Newspaper article International Herald Tribune

Cleaning Up after Bin Laden

Newspaper article International Herald Tribune

Cleaning Up after Bin Laden

Article excerpt

An eight-point program to accomplish our original goal after 9/ 11.

Osama Bin Laden's death a year ago Wednesday, at the hands of a Navy SEAL team, revealed that America has been fighting two wars in Afghanistan. One is against Al Qaeda, and is clearly in America's national interest; the other war, to fix Afghanistan, is much more questionable. We must take lessons from the way we fight terrorism in Somalia, Yemen and elsewhere: Focus more on finishing the fight against Al Qaeda, and less on bringing good government to a failing state.

After 9/11, American special operations and intelligence personnel killed and captured Al Qaeda leaders, eliminated its bases of operation, restricted its financing and disrupted its ability to launch international attacks. Relentless pressure has kept Al Qaeda's ability to conduct attacks low.

But in Afghanistan, it's hard to see whether U.S. efforts are succeeding, and what we should do next. On 9/11 we were not attacked by a country. Yet because many Qaeda fighters were based and sheltered in Afghanistan in 2001, some Americans argued that to make victory permanent we had to not just oust the Taliban government, but also build a democracy, a modern economy and an effective national security apparatus for Afghanistan. It was like arguing that to put out a forest fire, we had to pave the forest.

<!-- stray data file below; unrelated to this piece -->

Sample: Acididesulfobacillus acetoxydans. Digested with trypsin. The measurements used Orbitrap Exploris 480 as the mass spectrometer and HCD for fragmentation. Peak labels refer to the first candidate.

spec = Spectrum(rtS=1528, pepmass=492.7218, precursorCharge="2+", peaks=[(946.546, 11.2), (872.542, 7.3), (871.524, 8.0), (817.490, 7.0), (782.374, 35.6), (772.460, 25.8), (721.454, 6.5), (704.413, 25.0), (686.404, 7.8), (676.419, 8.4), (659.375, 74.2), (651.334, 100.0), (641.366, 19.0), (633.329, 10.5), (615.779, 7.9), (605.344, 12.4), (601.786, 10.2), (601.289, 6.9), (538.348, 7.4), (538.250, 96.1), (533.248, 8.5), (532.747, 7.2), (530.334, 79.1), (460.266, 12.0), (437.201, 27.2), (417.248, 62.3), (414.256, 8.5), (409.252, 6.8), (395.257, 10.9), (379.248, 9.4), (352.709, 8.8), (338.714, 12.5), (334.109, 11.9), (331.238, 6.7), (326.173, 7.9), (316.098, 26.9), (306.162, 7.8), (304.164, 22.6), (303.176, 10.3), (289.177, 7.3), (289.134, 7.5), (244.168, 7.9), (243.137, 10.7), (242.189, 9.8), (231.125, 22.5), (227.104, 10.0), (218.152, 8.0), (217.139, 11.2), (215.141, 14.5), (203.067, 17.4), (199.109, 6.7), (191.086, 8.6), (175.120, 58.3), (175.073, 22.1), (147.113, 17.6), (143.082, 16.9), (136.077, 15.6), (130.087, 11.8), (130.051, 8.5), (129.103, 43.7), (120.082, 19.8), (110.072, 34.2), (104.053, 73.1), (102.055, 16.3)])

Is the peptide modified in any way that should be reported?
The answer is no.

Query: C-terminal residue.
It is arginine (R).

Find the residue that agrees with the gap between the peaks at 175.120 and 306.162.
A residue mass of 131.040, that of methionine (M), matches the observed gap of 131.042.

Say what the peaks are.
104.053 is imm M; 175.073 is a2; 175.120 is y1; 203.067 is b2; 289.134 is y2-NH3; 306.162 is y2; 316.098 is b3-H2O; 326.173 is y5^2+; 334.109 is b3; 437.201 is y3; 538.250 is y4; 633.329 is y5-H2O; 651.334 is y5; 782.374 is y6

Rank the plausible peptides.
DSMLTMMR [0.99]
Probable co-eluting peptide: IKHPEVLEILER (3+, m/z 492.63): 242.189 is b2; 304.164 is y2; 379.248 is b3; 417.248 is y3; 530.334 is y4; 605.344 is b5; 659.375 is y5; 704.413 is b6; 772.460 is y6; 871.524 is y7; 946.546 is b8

Today, despite years of investment, the Taliban, criminal families and warlords still resist control from Kabul. President Hamid Karzai has been, at best, an unpredictable ally. Transparency International ranks Afghanistan as more corrupt than any country except Somalia and North Korea. Government security forces still cannot coordinate intelligence and operations across the country without our support.

Since Bin Laden's death, many Americans have decided that our job in Afghanistan is done. They see a victory in the counterterrorism campaign, and are tired of the corruption, confusion and dysfunction of the nation-building campaign. But it would be a mistake to abandon the country entirely, and fortunately, leaving altogether is not the only alternative. America has learned to fight Al Qaeda in other failed and failing states -- Yemen, Somalia and Pakistan -- without completely rebuilding them. It's time to bring those lessons learned back to where we started.

The weakness of the Karzai government need not pose any more of a threat to America than the ungovernability of large areas of Yemen and Somalia does. These areas must be watched closely by intelligence resources and cooperative tribal leaders, and any new threat must be cut down quickly. But that essential mission can be carried out by intelligence and Special Operations personnel who can smother remnants of Al Qaeda without having to rebuild every country where it sets up shop. …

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